Jessica Dandino Garrison, senior editor at Dial Books for Young Readers and voted “Most likely to eat the frosting off one too many cupcakes and regret it for the rest of the morning.” She has edited I’ll Give You the Sun, My Life Next Door, The Books of Elsewhere, Here Comes the Easter Cat, and others. She looks for middle grade and YA across all genres with robust plots, writing that has literary quality but commercial appeal, a strong, fresh voice, emotional heart and heft, and often a dose of moral ambiguity. Her picture book tastes tend toward the character-driven and humorous, with a subtle takeaway and a bit of bite.
|Senior Editor at Dial Books for Young Readers Jessica Dandino Garrison|
Here's our interview:
Lee: You edit (and acquire) Picture Books, middle grade and young adult novels - quite a span of age ranges and focii (wait, that is the plural of focus, right? Oh, if only there was an editor around... wait!)
Jessica: “Focii” or “foci”—your guess is as good as mine, man! I need a shirt that says “I ♥ copyeditors” because this is so their expertise and so not mine. I’ve just checked with Dial’s copyeditor, and it’s “foci” with one “i,” though “focuses” would be okay too, which is good, because otherwise I’ve been saying the wrong word my entire life.
Lee: Editor (and copyeditor!) to the rescue...Thanks! What's your take on (and perhaps, advice for) authors who also want to write for all three (PB, MG and YA)?
Jessica: My advice is always to know your category. In other words, read, read, read, read, read. Whether you’re writing picture books, middle grade, YA, or all three, know what else is out there, know what you personally like and why, and know where your story fits in the mix, what its “compatriots” are—those stories of a similar ilk for a similar audience that are already available and being read. And certainly don’t feel you have to write in all three categories. Write what you love and what feels most natural to you. Most of the authors I work with focus their energy on one category to start. Once they’re a little more established, they might decide to stretch and try something new. But new writers should certainly explore all three if they’re keen—it’s hard to know what you’re good at before you’ve tried it.
Lee: You'll be giving a breakout workshop on the conference Saturday that's sure to be packed - so much so it's running both in the morning and afternoon: "Rules for Picture Book-making and Why We Sometimes Break Them." Can you give us a sneak peek at one of those rules and how someone broke them?
Jessica: One of the most common tenets of picture book writing these days is to keep your story short and bear in mind the 32-page(ish) format. I like that one a lot myself. But then I went ahead and signed up Deborah Underwood and Claudia Rueda’s HERE COMES THE EASTER CAT and HERE COMES SANTA CAT plus two more CAT books—and each of them is upward of eighty pages. What? Craziness! In fairness, they’re still very, very spare—just a few words per page—but given the rhythm of these stories, we realized they just needed more pages to make the jokes and surprises and momentum work. They’re essentially comic strips divided by page-flips instead of panels. So it’s true—sometimes rules are meant to be broken.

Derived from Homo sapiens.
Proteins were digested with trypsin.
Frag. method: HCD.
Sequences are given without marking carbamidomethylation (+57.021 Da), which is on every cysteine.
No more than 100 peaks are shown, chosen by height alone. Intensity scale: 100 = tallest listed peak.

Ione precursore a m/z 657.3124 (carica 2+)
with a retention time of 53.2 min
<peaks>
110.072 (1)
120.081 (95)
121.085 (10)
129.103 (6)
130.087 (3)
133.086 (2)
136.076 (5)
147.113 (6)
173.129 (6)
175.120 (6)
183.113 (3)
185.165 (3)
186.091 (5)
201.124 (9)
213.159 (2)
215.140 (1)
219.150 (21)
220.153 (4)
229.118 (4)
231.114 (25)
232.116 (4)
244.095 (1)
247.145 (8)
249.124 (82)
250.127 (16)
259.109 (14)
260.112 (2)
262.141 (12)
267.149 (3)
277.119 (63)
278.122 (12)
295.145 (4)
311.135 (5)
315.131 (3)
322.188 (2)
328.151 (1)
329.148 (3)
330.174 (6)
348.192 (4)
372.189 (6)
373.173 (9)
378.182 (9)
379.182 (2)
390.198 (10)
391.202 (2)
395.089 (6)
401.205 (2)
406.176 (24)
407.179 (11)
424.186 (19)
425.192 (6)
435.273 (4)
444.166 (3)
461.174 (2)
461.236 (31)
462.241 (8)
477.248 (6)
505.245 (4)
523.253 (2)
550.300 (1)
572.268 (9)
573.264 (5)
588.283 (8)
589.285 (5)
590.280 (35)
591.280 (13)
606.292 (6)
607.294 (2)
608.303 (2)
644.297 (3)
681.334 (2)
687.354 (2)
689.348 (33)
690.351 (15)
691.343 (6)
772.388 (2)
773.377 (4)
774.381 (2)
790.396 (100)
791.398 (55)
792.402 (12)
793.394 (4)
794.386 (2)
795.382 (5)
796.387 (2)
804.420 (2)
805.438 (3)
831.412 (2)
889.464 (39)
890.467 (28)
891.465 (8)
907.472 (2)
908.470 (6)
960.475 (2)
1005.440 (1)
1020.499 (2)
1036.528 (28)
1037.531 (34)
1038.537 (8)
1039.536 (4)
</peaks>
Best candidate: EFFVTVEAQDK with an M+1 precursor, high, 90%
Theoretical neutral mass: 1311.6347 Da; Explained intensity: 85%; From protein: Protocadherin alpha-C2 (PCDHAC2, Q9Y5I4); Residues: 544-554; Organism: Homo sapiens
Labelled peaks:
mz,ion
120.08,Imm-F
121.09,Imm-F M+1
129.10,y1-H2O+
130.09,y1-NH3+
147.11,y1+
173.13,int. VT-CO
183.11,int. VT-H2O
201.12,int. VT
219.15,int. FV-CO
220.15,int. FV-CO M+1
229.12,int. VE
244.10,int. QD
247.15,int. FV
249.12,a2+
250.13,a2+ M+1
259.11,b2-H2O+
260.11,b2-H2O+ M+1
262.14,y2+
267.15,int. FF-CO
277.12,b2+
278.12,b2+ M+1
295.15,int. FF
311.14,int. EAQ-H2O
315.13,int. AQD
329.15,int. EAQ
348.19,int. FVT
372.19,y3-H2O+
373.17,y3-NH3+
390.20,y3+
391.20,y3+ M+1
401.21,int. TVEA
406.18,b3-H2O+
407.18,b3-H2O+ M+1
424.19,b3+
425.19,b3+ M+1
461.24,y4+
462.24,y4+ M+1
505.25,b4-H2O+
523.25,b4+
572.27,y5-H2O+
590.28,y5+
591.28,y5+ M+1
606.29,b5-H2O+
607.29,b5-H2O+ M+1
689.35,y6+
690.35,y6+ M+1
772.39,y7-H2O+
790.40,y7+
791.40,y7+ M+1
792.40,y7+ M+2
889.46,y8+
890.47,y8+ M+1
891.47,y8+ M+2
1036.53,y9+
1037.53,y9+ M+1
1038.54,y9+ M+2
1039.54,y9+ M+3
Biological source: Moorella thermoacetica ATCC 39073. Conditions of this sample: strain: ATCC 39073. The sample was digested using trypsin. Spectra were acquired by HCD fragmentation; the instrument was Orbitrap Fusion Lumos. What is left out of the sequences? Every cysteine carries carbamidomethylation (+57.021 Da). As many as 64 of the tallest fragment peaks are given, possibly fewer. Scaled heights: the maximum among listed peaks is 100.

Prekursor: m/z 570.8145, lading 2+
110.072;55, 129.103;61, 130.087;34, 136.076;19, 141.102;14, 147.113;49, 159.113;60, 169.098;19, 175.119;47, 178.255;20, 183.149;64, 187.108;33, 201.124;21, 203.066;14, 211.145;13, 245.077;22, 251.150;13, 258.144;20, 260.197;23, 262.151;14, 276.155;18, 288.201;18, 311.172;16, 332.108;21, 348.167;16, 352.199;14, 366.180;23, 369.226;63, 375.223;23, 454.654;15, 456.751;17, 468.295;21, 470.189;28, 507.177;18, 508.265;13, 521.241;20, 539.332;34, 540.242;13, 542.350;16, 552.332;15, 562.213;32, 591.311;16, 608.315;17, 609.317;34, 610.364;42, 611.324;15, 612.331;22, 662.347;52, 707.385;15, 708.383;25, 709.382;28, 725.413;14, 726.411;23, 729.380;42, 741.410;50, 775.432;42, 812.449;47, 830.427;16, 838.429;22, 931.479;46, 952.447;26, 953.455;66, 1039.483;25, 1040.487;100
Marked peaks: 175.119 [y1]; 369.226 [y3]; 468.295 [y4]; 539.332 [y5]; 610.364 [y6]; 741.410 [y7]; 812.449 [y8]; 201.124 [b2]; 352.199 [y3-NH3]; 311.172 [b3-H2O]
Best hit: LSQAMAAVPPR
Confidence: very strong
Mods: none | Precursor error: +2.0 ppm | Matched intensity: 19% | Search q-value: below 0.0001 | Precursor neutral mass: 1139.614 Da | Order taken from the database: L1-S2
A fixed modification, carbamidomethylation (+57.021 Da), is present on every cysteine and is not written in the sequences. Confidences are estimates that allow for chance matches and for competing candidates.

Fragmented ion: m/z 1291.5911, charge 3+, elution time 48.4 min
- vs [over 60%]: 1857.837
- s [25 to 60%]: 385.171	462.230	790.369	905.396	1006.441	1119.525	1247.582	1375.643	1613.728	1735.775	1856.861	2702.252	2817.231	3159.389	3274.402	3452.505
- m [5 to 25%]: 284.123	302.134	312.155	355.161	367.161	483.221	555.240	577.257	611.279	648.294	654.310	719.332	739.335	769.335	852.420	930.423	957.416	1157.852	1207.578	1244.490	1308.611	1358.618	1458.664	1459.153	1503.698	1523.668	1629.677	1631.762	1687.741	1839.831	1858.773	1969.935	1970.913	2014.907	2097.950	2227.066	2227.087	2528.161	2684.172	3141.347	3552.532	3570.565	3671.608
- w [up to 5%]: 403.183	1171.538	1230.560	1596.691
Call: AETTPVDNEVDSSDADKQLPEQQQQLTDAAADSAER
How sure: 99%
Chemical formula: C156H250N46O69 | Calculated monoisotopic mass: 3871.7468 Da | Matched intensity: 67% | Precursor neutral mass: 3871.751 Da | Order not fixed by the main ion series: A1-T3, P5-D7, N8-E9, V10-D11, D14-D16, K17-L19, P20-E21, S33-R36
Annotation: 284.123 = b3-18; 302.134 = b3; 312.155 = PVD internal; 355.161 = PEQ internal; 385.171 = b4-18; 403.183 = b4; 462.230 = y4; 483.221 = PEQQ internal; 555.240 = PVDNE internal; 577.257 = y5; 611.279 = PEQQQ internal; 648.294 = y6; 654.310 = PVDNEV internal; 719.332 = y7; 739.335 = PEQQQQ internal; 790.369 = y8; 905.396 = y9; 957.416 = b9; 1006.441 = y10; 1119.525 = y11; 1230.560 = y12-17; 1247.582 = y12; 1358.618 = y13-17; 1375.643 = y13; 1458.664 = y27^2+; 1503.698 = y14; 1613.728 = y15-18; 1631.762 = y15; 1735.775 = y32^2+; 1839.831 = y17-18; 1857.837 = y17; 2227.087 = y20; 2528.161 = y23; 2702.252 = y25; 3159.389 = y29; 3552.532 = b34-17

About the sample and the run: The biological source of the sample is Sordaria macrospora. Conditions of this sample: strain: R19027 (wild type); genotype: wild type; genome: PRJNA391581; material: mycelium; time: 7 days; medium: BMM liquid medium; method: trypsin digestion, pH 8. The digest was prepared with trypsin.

Lee: I believe it was Linda Sue Park who challenged writers who work on picture books to read 1,000 picture books, with the theory that by the time you get into the five and six hundreds, you're learning, you're seeing patterns, you're attaining a different perspective. Ostensibly, by the time you get to 1,000, you've figured some important stuff out. I do have a friend, Sara Wilson Etienne, who took the challenge and read 1,000 picture books in one giant push over 100 days. An amusing aside is that what broke out for Sara ended up being her YA novel, Harbinger.
What's your take on Linda Sue's advice?
Jessica: Put it this way: In my first answer, where I wrote “read, read, read, read, read” I could have written it a thousand times instead of five. I think it was picture book author Carolyn Crimi who told me she not only read a ton when she was learning her craft, but she took her favorite picture books and typed them out in a Word document so she could see how they looked on a single blank page, alone, without art. In the process, she learned a lot and created a sort of muscle memory for the rhythm of the picture book format.